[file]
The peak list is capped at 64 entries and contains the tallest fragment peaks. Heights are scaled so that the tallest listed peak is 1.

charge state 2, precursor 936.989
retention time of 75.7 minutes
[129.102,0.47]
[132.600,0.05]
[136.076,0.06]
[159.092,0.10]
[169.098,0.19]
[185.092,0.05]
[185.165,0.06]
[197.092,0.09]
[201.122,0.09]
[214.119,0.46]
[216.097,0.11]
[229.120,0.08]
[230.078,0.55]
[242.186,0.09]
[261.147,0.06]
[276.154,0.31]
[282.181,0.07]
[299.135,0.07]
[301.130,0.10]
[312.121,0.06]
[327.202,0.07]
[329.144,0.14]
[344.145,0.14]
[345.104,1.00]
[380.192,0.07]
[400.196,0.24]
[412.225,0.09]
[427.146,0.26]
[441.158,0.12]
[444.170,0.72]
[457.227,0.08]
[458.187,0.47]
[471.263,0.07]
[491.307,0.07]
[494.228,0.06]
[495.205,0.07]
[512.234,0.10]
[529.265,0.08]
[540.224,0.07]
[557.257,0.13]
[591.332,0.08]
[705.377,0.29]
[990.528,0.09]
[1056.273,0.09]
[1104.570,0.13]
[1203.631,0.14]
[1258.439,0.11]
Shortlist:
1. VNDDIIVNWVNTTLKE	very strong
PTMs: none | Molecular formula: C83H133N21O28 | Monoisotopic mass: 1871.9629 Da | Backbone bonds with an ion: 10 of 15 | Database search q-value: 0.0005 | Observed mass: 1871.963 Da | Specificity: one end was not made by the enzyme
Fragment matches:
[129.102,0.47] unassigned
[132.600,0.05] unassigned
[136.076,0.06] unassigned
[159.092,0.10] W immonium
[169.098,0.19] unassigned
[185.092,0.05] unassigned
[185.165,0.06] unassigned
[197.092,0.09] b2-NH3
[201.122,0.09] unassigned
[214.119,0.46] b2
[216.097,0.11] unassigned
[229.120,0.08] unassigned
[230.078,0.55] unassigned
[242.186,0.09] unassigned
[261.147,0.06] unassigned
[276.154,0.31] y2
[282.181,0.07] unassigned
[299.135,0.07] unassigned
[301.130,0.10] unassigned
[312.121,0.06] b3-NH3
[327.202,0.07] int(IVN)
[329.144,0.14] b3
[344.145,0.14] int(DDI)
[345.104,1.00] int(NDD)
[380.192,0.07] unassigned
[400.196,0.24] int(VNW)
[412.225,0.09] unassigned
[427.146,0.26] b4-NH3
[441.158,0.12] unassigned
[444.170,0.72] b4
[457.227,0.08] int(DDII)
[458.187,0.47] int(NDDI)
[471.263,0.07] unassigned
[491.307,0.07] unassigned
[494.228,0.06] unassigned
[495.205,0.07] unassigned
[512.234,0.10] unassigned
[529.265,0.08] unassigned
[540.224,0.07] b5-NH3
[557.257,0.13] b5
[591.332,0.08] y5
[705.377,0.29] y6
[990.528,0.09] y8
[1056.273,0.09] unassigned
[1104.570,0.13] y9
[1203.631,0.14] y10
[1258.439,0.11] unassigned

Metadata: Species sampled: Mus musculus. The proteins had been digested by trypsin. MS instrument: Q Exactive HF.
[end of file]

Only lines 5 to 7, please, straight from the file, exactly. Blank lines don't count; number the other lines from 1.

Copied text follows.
[132.600,0.05]
[136.076,0.06]
[159.092,0.10]